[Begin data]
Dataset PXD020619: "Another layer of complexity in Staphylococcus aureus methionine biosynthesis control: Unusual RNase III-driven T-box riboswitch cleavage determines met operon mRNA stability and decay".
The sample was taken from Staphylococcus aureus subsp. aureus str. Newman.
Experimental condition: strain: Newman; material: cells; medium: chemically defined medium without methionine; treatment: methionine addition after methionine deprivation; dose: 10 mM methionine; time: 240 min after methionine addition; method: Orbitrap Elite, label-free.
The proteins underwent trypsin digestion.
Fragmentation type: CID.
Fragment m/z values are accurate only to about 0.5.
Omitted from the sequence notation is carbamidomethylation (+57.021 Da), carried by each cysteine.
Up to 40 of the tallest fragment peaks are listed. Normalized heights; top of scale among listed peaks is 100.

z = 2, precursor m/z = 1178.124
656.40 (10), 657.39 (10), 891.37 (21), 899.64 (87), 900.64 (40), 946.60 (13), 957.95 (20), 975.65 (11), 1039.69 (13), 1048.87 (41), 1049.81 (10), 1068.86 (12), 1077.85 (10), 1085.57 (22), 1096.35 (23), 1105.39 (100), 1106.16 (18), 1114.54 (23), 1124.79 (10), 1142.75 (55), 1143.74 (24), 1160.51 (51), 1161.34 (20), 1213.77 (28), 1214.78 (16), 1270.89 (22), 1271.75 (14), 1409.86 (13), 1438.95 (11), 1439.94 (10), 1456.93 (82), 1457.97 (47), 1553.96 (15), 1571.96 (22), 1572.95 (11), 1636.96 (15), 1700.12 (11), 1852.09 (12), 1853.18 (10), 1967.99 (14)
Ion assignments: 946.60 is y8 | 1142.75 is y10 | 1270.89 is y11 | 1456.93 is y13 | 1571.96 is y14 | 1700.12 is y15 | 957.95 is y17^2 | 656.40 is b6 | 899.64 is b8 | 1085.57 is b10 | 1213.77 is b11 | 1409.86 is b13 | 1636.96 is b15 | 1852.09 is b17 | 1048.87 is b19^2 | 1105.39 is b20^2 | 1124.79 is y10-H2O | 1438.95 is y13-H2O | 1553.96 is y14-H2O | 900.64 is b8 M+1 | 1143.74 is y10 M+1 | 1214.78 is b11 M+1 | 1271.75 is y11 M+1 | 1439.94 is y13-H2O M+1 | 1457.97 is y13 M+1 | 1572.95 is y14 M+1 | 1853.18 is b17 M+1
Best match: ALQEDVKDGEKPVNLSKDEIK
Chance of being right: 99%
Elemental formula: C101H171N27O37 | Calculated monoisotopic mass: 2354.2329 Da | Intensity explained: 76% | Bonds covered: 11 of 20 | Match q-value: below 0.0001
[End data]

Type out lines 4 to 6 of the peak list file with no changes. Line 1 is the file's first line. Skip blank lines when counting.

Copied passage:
The proteins underwent trypsin digestion.
Fragmentation type: CID.
Fragment m/z values are accurate only to about 0.5.